Pessimism, Poop, and Positive Perceptions
So, I’m basically a pessimist. If you ask me if the glass is half empty or half full, I’ll tell you it’s half full. That’s because I’ve trained myself to do that, to deny the fact that I’m a pessimist.
At least I think I’m a pessimist. But then again, faced with a deadly sick animal, I can’t shake the tiny flicker of hope that maybe this one will beat the odds and get better. However, the louder, more persistent voice in my head says: "Fat chance, Viv. Better tell these folks not to buy the big bag of cat food."
When I reflect on my life experiences, I tend to fixate on only the negative things that happened. This is true even for my daydreams. For example, I could wake up looking like Angelina Jolie, win the lottery, and have a fabulous lunch with Johnny Depp. Unfortunately for me, when I go to work after lunch with Johnny, I get yelled at by a client over the bill.
This single event would be enough to ruin the whole day.
I’m going to try to turn over a new leaf, though. It’s going to require conscious effort on my part. Despite what horrible things might happen over the course of a day, I’m going to write down (in a journal or my calendar or maybe another blog) only the good things that happen. This will by my effort to try and remember the good stuff.
So, today for example: I normally take Mia, my black Lab, with me when I walk to school with the kids. Mia normally poops at home before we go, but sometimes, rarely, she saves it for the walk.
I’m an inconsistent "doggie doo-doo bag" (as the kids call it) carrier. Sometimes I forget the bag and go back and pick up the poo later. Sometimes I don’t. It depends on the weather conditions (will it rain soon and obliterate the evidence? I mean, you can’t get much more biodegradable than feces, right? It is fertilizer.), the location of the poop (is it in the forest, away from where people will step on it, etc.), my spotty memory, etc. Again, this is rare. I usually do pick it up.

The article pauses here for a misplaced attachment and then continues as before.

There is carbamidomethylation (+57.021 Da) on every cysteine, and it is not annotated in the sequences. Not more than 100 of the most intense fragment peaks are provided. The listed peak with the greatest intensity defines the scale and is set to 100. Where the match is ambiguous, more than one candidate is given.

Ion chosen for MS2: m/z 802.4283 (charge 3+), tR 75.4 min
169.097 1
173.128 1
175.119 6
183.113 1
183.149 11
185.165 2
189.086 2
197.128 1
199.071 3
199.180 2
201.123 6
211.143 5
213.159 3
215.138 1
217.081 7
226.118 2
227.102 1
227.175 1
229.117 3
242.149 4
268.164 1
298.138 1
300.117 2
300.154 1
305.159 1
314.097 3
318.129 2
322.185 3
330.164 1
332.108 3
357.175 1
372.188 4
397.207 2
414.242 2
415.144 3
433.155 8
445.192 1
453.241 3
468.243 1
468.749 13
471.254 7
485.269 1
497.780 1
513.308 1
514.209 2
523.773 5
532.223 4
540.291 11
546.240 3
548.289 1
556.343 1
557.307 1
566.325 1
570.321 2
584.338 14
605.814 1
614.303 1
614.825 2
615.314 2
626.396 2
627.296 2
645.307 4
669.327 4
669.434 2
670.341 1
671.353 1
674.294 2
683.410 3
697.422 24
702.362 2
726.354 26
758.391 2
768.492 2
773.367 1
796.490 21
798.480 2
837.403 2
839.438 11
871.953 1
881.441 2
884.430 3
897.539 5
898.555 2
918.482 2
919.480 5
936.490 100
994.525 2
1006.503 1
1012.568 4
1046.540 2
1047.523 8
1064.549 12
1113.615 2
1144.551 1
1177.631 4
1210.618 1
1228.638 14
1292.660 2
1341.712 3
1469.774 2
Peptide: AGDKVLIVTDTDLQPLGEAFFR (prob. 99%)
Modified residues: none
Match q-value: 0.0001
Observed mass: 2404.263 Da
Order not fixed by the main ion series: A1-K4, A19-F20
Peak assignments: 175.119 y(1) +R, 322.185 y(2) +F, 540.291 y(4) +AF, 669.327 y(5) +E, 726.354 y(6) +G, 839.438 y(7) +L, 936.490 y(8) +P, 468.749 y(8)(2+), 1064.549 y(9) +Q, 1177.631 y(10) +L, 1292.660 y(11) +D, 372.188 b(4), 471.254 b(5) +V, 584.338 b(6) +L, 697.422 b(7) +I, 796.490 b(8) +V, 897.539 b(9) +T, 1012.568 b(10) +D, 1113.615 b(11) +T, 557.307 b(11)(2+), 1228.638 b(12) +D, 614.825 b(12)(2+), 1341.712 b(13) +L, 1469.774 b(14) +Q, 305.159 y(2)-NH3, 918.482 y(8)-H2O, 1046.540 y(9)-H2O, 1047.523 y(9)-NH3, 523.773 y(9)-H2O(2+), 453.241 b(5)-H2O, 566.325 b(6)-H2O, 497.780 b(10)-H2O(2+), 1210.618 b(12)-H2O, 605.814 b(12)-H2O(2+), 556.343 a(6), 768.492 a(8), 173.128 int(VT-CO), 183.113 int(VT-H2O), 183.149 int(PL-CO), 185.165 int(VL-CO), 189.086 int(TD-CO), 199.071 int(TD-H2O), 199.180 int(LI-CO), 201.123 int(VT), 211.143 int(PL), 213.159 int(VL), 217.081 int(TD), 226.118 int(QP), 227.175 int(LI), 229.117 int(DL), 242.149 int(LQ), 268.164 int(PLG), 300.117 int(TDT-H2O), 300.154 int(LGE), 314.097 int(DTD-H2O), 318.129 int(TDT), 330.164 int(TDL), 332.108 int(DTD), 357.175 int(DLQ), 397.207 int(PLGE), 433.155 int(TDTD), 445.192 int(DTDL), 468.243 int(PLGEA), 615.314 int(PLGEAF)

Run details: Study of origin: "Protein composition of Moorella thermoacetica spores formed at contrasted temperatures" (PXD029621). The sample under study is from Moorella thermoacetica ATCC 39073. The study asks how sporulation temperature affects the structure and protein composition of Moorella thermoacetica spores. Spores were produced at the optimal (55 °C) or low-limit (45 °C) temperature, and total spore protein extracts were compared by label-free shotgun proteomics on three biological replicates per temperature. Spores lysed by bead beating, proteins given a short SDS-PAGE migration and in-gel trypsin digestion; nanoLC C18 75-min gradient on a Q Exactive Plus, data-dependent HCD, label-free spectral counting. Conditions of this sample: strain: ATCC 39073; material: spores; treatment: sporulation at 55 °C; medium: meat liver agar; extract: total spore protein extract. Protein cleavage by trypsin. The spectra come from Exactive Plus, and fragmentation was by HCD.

Today, however, was a day I forgot the bag. I stood there helplessly while Mia hunkered over, just off the walking path doing her "business." I even chastised her for not going in the forest (where she was chasing squirrels just before the current situation) or at home (which is less than a block away).
Just then a lady approaches me, sneering, and asks: "You’re going to pick that up, right?" "Yes," I replied, "I just don’t have a bag at the moment."
At this point I’m trying to be jovial and ironic. She’ll have none of it, though. She then proceeds to insinuate that I am a serial non-poop picker-upper. "You walk your dog here every day and I saw it do this two weeks ago."
At this point, adrenaline kicked in. I’m fully aware that I’ve been caught red-handed, but I’m horribly embarrassed and this lady isn’t being nice. Heart thundering in my chest (I really don’t like confrontation) I declare, "It wasn’t my dog."
"Well, it was a black or chocolate lab," she says. (A-Ha! She doesn’t even know what dog it was, she’s trying to make me the patsy!) "You should pick it up, it’s gross," she adds with a snarl.
I stammer, "It wasn’t my dog, I usually pick it up." (And frankly, between you and me, what’s gross is picking up the warm, squishy, steaming pile with your bare hands in that 1 angstrom thick plastic bag. What’s really gross is then finding out there’s a hole in the bag!)
Meanwhile, she looks at me accusingly with her beady little eyes … like I’m a criminal.
… like she sees into my wretched, irresponsible dog owner soul.
…like she’s been hiding in the bushes, just waiting to catch me in the act.
"I’ll pick it up," I mutter, looking longingly at my home, just steps away. (Why, oh why didn’t you poop there, Mia?) The beady eyes continue to bore into me, as if to say, "You'd better."
Here’s where the positive part comes in, though. After having a cup of coffee and stewing about it a bit, I fetched a bag and went to do the walk of shame to pick up the incriminating pile, only to find someone had scooped it for me. I’m going to choose to believe that someone did it out of the kindness of their heart.
I paid it forward by picking up another wayward doggie deposit that was nearby.
So today will be remembered not as the day I was accosted by an angry pet patroller for my delinquent doody behavior, but for the kind soul who took it upon his- or herself to make the world a cleaner place by picking up another dog's pile.
Dr. Vivian Cardoso-Carroll